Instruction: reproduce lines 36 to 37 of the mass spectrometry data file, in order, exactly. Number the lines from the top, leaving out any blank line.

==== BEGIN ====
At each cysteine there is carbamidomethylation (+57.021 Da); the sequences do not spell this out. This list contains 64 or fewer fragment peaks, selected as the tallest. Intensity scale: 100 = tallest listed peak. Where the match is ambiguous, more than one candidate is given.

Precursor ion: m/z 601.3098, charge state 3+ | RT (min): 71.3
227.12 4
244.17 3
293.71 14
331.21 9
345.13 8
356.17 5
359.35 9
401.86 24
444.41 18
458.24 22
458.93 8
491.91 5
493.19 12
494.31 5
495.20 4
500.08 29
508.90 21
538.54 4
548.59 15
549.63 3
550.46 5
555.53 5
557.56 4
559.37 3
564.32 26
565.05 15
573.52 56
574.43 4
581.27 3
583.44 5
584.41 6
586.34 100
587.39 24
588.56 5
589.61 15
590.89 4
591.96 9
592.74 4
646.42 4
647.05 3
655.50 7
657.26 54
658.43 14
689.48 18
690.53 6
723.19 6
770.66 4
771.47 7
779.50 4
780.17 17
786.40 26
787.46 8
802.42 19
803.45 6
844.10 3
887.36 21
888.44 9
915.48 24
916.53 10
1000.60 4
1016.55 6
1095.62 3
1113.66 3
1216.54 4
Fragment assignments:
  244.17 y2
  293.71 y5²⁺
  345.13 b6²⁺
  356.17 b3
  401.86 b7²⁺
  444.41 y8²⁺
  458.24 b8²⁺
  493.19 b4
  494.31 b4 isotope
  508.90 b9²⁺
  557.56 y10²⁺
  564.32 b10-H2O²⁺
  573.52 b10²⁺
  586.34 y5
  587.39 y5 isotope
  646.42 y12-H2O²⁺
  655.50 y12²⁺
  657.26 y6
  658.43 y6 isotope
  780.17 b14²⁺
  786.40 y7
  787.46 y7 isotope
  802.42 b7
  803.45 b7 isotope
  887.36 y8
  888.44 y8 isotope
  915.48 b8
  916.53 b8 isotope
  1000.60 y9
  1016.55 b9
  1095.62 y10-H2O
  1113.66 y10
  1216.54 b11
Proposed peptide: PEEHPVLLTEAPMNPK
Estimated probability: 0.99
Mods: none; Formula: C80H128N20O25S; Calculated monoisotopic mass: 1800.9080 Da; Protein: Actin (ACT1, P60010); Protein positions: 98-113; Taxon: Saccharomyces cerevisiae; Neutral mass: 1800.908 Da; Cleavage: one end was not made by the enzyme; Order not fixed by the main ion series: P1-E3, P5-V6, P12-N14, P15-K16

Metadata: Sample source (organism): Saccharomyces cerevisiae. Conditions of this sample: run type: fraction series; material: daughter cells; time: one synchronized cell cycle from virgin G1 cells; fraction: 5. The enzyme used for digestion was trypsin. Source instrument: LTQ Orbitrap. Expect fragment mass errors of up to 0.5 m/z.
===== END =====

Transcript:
588.56 5
589.61 15